Govt to consider cutting EPF by 0.5%
The Labour Ministry said that EPFO is facing fund crisis and cutting is the only way to tide over the crisis, reports Sutirtho Patranobis.Updated: Jan 12, 2007 21:50 IST
The Government might consider cutting the Employees Provident Fund (EPF) rate by 0.5 per cent because of mounting deficit. The decision maybe taken when the Central Board of Trustees of the EPF Board meets on January 27.
While trade unions have been demanding an increase in the rate of interest, the best situation for them would be if the Government decides – keeping in mind the political importance of the coming assembly polls in four states – not to tamper with the current rate, which is 8.5 per cent. The total number of depositors in the scheme is more than 4 crore.
Labour Ministry sources said that the EPF Organisation was facing fund shortage and the only way to tide over the crisis is by cutting the interest rate.
If the government continues to give 8.5 per cent interest, a labour ministry officer argued, the EPFO would be left with a deficit of more than Rs 450 crores. If the interest rate is brought down to 8 per cent, it would have a paltry surplus of Rs 10.25 crore.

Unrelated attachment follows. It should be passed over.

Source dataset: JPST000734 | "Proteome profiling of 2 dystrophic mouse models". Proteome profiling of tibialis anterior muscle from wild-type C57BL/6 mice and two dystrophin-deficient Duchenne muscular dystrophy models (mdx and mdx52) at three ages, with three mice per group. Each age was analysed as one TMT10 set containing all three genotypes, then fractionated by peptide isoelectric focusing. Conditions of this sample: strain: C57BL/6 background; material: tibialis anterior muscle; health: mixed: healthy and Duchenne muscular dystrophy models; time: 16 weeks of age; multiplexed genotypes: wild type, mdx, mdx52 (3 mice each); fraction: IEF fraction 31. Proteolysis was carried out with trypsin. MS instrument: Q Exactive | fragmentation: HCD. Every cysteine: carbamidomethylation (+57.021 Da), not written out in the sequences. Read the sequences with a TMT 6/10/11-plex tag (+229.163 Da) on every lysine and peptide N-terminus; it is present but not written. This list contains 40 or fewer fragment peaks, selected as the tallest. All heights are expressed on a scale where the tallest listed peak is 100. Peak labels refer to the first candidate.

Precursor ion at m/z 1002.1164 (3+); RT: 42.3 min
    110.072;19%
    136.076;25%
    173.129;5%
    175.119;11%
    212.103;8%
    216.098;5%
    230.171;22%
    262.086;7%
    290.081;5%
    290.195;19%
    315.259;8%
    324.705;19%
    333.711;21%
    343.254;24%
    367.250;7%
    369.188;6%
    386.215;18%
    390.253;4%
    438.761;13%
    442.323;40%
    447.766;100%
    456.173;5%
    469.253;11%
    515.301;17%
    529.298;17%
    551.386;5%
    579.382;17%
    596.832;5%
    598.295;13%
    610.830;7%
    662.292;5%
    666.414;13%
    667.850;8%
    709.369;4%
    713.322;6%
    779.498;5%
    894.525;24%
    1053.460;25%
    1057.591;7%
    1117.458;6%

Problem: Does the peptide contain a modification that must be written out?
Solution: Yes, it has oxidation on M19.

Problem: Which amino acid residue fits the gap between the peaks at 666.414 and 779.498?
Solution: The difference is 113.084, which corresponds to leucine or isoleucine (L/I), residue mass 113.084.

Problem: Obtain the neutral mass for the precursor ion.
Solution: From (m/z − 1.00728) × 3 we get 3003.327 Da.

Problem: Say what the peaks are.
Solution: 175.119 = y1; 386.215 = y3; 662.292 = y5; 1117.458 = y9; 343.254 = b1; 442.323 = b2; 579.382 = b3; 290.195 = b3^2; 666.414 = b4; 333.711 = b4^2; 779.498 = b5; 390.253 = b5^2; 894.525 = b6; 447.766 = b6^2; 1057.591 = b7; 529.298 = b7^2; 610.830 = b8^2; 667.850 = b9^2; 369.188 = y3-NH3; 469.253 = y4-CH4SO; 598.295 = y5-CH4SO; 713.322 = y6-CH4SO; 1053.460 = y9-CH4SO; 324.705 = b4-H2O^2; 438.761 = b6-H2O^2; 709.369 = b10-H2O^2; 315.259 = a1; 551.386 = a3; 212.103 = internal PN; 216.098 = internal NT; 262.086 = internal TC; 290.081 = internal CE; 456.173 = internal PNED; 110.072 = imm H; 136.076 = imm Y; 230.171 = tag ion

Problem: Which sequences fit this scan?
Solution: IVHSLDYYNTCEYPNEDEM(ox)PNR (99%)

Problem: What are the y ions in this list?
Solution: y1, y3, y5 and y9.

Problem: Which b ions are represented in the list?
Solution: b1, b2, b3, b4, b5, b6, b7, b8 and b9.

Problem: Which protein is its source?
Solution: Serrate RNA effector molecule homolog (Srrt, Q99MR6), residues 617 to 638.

The last meeting of the Central Board of Trustees of EPF, which is the implementing authority, on December 7 was unable to take a decision on the rate of interest with trade unions staunchly opposing any rate cut.
This time too, they are expected to protest but with states and employer’s organisations supporting a cut, it could be possible to push through the cut.
Trade unions have consistently demanded a 9.5 per cent interest rate, representatives of employers and state and central government officials were of the view that the rate should be in proportion to the returns on the investments of the fund.
The government had last year cut the rate to 8.5 per cent for 2005-06 from 9.5 per cent in 2004-05. In fact, till a few years ago, the rate of interest was as high as 13 per cent.
The January 27 meeting of the EPF Central Board of Trustees is likely to decide on investing a part of the fund in stock market as income from investing in government-run Special Deposit Scheme (SDS), which gave only eight per cent interest, did not suffice, the sources said.
Currently, the money is invested in central government securities, state development loans and government guaranteed securities.